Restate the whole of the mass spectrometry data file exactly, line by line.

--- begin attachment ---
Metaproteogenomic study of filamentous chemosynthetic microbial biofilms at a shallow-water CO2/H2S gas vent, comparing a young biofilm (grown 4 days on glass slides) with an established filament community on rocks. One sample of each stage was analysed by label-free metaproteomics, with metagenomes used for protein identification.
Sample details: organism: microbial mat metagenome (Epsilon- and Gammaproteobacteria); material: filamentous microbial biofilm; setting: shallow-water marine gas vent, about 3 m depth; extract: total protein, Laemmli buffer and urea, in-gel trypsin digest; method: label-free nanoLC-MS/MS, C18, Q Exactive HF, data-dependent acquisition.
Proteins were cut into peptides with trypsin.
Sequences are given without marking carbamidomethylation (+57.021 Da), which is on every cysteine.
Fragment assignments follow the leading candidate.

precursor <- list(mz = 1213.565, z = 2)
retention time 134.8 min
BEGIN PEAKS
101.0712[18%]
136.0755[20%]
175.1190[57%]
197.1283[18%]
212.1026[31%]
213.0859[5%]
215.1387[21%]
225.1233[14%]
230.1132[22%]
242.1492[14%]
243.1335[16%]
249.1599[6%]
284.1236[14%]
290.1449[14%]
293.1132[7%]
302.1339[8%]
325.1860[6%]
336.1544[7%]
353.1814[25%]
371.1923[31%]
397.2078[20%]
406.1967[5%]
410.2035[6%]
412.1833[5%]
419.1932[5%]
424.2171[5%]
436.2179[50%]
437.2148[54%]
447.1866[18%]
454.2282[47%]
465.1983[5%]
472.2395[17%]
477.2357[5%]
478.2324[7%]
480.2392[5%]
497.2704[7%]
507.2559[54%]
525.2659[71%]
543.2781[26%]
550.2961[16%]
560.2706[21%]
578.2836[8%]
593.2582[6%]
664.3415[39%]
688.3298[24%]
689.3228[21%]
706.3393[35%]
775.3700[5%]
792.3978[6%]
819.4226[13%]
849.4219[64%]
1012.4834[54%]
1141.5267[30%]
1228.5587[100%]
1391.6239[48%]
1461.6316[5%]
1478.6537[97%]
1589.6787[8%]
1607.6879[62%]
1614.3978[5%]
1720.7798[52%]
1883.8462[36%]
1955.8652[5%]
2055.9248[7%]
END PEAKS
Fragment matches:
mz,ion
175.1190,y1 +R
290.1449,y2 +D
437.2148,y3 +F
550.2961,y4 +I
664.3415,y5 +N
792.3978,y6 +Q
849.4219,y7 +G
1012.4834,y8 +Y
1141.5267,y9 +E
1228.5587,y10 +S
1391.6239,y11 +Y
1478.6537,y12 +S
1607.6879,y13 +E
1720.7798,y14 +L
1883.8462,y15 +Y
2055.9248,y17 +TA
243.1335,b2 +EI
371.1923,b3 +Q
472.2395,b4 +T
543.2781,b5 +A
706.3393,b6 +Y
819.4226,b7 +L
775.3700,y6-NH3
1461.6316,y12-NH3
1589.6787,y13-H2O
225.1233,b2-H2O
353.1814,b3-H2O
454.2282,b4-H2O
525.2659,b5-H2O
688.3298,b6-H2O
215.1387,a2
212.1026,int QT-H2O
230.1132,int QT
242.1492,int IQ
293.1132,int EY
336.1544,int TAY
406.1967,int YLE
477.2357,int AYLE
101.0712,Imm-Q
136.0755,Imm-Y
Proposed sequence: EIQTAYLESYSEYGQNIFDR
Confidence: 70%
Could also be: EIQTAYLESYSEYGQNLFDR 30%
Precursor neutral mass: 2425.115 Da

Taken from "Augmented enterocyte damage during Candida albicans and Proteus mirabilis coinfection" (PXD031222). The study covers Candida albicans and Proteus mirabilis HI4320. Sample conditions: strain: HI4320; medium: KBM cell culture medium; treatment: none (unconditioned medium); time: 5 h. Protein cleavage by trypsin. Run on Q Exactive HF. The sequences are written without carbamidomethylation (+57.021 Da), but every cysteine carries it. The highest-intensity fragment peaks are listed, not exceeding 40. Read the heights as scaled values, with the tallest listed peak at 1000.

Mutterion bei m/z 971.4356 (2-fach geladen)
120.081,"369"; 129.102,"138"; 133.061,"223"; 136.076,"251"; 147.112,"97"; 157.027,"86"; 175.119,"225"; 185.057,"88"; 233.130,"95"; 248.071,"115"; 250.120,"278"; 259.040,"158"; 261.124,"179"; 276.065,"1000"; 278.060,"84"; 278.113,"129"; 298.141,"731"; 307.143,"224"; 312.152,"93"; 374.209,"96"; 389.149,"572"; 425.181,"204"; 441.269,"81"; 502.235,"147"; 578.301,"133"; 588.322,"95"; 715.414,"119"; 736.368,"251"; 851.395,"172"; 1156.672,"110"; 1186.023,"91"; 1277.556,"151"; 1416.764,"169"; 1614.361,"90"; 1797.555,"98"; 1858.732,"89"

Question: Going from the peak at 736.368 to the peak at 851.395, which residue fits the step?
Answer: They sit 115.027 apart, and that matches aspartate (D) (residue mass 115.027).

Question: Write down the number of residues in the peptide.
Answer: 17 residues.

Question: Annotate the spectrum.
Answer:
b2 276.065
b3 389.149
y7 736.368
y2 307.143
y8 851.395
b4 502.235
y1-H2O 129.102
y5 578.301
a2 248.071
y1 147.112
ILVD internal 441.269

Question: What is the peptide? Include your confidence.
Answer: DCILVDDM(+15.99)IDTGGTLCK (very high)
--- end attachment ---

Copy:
Metaproteogenomic study of filamentous chemosynthetic microbial biofilms at a shallow-water CO2/H2S gas vent, comparing a young biofilm (grown 4 days on glass slides) with an established filament community on rocks. One sample of each stage was analysed by label-free metaproteomics, with metagenomes used for protein identification.
Sample details: organism: microbial mat metagenome (Epsilon- and Gammaproteobacteria); material: filamentous microbial biofilm; setting: shallow-water marine gas vent, about 3 m depth; extract: total protein, Laemmli buffer and urea, in-gel trypsin digest; method: label-free nanoLC-MS/MS, C18, Q Exactive HF, data-dependent acquisition.
Proteins were cut into peptides with trypsin.
Sequences are given without marking carbamidomethylation (+57.021 Da), which is on every cysteine.
Fragment assignments follow the leading candidate.

precursor <- list(mz = 1213.565, z = 2)
retention time 134.8 min
BEGIN PEAKS
101.0712[18%]
136.0755[20%]
175.1190[57%]
197.1283[18%]
212.1026[31%]
213.0859[5%]
215.1387[21%]
225.1233[14%]
230.1132[22%]
242.1492[14%]
243.1335[16%]
249.1599[6%]
284.1236[14%]
290.1449[14%]
293.1132[7%]
302.1339[8%]
325.1860[6%]
336.1544[7%]
353.1814[25%]
371.1923[31%]
397.2078[20%]
406.1967[5%]
410.2035[6%]
412.1833[5%]
419.1932[5%]
424.2171[5%]
436.2179[50%]
437.2148[54%]
447.1866[18%]
454.2282[47%]
465.1983[5%]
472.2395[17%]
477.2357[5%]
478.2324[7%]
480.2392[5%]
497.2704[7%]
507.2559[54%]
525.2659[71%]
543.2781[26%]
550.2961[16%]
560.2706[21%]
578.2836[8%]
593.2582[6%]
664.3415[39%]
688.3298[24%]
689.3228[21%]
706.3393[35%]
775.3700[5%]
792.3978[6%]
819.4226[13%]
849.4219[64%]
1012.4834[54%]
1141.5267[30%]
1228.5587[100%]
1391.6239[48%]
1461.6316[5%]
1478.6537[97%]
1589.6787[8%]
1607.6879[62%]
1614.3978[5%]
1720.7798[52%]
1883.8462[36%]
1955.8652[5%]
2055.9248[7%]
END PEAKS
Fragment matches:
mz,ion
175.1190,y1 +R
290.1449,y2 +D
437.2148,y3 +F
550.2961,y4 +I
664.3415,y5 +N
792.3978,y6 +Q
849.4219,y7 +G
1012.4834,y8 +Y
1141.5267,y9 +E
1228.5587,y10 +S
1391.6239,y11 +Y
1478.6537,y12 +S
1607.6879,y13 +E
1720.7798,y14 +L
1883.8462,y15 +Y
2055.9248,y17 +TA
243.1335,b2 +EI
371.1923,b3 +Q
472.2395,b4 +T
543.2781,b5 +A
706.3393,b6 +Y
819.4226,b7 +L
775.3700,y6-NH3
1461.6316,y12-NH3
1589.6787,y13-H2O
225.1233,b2-H2O
353.1814,b3-H2O
454.2282,b4-H2O
525.2659,b5-H2O
688.3298,b6-H2O
215.1387,a2
212.1026,int QT-H2O
230.1132,int QT
242.1492,int IQ
293.1132,int EY
336.1544,int TAY
406.1967,int YLE
477.2357,int AYLE
101.0712,Imm-Q
136.0755,Imm-Y
Proposed sequence: EIQTAYLESYSEYGQNIFDR
Confidence: 70%
Could also be: EIQTAYLESYSEYGQNLFDR 30%
Precursor neutral mass: 2425.115 Da

Taken from "Augmented enterocyte damage during Candida albicans and Proteus mirabilis coinfection" (PXD031222). The study covers Candida albicans and Proteus mirabilis HI4320. Sample conditions: strain: HI4320; medium: KBM cell culture medium; treatment: none (unconditioned medium); time: 5 h. Protein cleavage by trypsin. Run on Q Exactive HF. The sequences are written without carbamidomethylation (+57.021 Da), but every cysteine carries it. The highest-intensity fragment peaks are listed, not exceeding 40. Read the heights as scaled values, with the tallest listed peak at 1000.

Mutterion bei m/z 971.4356 (2-fach geladen)
120.081,"369"; 129.102,"138"; 133.061,"223"; 136.076,"251"; 147.112,"97"; 157.027,"86"; 175.119,"225"; 185.057,"88"; 233.130,"95"; 248.071,"115"; 250.120,"278"; 259.040,"158"; 261.124,"179"; 276.065,"1000"; 278.060,"84"; 278.113,"129"; 298.141,"731"; 307.143,"224"; 312.152,"93"; 374.209,"96"; 389.149,"572"; 425.181,"204"; 441.269,"81"; 502.235,"147"; 578.301,"133"; 588.322,"95"; 715.414,"119"; 736.368,"251"; 851.395,"172"; 1156.672,"110"; 1186.023,"91"; 1277.556,"151"; 1416.764,"169"; 1614.361,"90"; 1797.555,"98"; 1858.732,"89"

Question: Going from the peak at 736.368 to the peak at 851.395, which residue fits the step?
Answer: They sit 115.027 apart, and that matches aspartate (D) (residue mass 115.027).

Question: Write down the number of residues in the peptide.
Answer: 17 residues.

Question: Annotate the spectrum.
Answer:
b2 276.065
b3 389.149
y7 736.368
y2 307.143
y8 851.395
b4 502.235
y1-H2O 129.102
y5 578.301
a2 248.071
y1 147.112
ILVD internal 441.269

Question: What is the peptide? Include your confidence.
Answer: DCILVDDM(+15.99)IDTGGTLCK (very high)